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Sunscreens in the US are outdated and ineffective: FDA concerns and slowness are to blame


ForumDaily New York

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Every day, nearly 10 people in the United States are diagnosed with skin cancer. Using sunscreen can significantly reduce the risk of disease. But the federal government is doing everything it can to keep effective sunscreens out of the hands of ordinary Americans, reports Forbes.

Unlike most developed countries, the United States classifies солнцезащитный крем as a medicine, not as a cosmetic product. This means that these creams are subject to regulation by the US Food and Drug Administration (FDA). But the problem is that the agency is slow to approve new treatment methods. The FDA has not approved a new type of sunscreen since 1999.

It shouldn't be like that

In Europe, sunscreen is classified as a cosmetic product. This classification gave companies the freedom to create more effective products with much lower barriers to entry into the market.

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Lawmakers from both parties are pushing to reclassify sunscreen as a cosmetic in the United States. It would ease the regulatory barriers that prevent Americans from buying new and more effective sunscreens.

These products block potentially harmful UV rays from penetrating the skin using one of two types of filters. Physical filters, such as the thick white zinc oxide traditionally used in sunscreens, literally prevent light from reaching your skin. Meanwhile, chemical filters neutralize UV ​​rays before they can cause harm.

While physical filters have remained essentially the same for decades, chemical filters are getting better every year. And the more effective chemical filters are, the less need there is for thick, sticky physical ingredients. Manufacturers may add chemical filters to body lotions and face creams that people use regularly, not just during trips to the beach.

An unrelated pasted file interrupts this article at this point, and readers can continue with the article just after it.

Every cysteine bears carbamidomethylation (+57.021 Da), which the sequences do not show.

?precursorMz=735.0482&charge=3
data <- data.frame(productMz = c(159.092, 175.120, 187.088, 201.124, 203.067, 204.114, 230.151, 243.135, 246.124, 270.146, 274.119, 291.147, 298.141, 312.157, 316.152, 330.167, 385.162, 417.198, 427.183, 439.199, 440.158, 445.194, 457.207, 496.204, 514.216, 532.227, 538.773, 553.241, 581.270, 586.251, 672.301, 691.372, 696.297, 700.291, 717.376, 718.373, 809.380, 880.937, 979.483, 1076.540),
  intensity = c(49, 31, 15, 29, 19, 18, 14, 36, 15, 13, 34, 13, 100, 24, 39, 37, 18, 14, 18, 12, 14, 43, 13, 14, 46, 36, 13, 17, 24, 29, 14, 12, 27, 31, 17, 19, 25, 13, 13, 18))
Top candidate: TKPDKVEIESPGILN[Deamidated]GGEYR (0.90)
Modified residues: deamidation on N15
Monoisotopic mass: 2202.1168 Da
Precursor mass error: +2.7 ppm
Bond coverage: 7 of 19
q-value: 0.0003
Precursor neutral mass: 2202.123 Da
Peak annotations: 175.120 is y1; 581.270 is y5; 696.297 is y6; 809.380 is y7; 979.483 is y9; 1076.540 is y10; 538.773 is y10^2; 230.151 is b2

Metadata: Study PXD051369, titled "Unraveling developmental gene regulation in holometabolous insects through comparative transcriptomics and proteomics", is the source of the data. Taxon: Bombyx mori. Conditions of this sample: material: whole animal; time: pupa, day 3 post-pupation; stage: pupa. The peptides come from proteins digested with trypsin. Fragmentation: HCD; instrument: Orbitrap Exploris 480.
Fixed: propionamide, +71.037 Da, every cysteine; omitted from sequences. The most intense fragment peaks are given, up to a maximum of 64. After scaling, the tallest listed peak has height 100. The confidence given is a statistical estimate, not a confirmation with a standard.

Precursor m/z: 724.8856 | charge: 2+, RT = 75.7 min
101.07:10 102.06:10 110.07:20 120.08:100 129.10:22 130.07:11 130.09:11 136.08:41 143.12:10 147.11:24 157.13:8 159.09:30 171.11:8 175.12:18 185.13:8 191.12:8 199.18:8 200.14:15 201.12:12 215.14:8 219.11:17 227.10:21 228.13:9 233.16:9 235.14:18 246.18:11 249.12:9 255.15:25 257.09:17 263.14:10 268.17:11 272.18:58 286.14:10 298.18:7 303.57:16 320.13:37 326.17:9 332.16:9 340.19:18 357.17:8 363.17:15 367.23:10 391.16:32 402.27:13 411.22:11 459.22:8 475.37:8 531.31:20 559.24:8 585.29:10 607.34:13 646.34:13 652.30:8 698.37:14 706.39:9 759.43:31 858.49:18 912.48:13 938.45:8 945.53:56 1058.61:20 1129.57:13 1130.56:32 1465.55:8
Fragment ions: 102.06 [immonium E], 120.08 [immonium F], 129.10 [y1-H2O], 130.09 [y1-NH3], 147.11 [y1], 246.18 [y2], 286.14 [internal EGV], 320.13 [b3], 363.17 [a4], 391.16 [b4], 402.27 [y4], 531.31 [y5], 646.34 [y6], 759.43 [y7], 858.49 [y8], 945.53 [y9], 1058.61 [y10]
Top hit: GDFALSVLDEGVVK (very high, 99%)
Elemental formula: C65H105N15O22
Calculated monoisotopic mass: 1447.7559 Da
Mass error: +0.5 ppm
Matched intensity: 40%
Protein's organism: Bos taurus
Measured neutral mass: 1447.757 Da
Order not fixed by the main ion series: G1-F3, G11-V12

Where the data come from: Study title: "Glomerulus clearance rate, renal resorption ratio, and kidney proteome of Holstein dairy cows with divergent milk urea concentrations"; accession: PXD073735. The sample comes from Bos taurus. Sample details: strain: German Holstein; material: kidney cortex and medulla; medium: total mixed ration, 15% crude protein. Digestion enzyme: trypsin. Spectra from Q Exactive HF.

Not only do these types of sunscreens make it more enjoyable to use, they make it more likely that people will use them regularly and not just during traditional summer activities. And that's exactly what the American Academy of Dermatology recommends. But only 13,5% of Americans currently do so.

A decade behind

“Many dermatologists argue that American sunscreens are far behind the leading products in this area. They're concerned that the FDA's decade-long delay in approving new sunscreens is contributing to rising skin cancer rates, said Alex Tabarrok, an economist at George Mason University.

He emphasized that most American sunscreens are only effective against the type of ultraviolet rays that we encounter on especially sunny days. Such rays cause sunburn. But there are other, more dangerous rays that the sun emits constantly, even on cold and cloudy days.

So, even if an American were to wear sunscreen every day, chances are they would still be exposed to more harmful UV rays. This is one reason why most American sunscreens do not meet European safety standards.

But the FDA prides itself on its careful and methodical approval process. To gain approval for a new drug, companies must go through three phases of clinical trials, a process that can take a decade or more. This process may make sense for experimental drugs that carry a high risk of dangerous side effects. But for sunscreen this makes no sense.

That's why lawmakers are pushing to reclassify sunscreen as a cosmetic.

Melanoma is the fifth most common type of cancer in the United States, and the incidence of skin cancer is on the rise. Making it easier for Americans to access more effective sunscreens will help reverse this trend.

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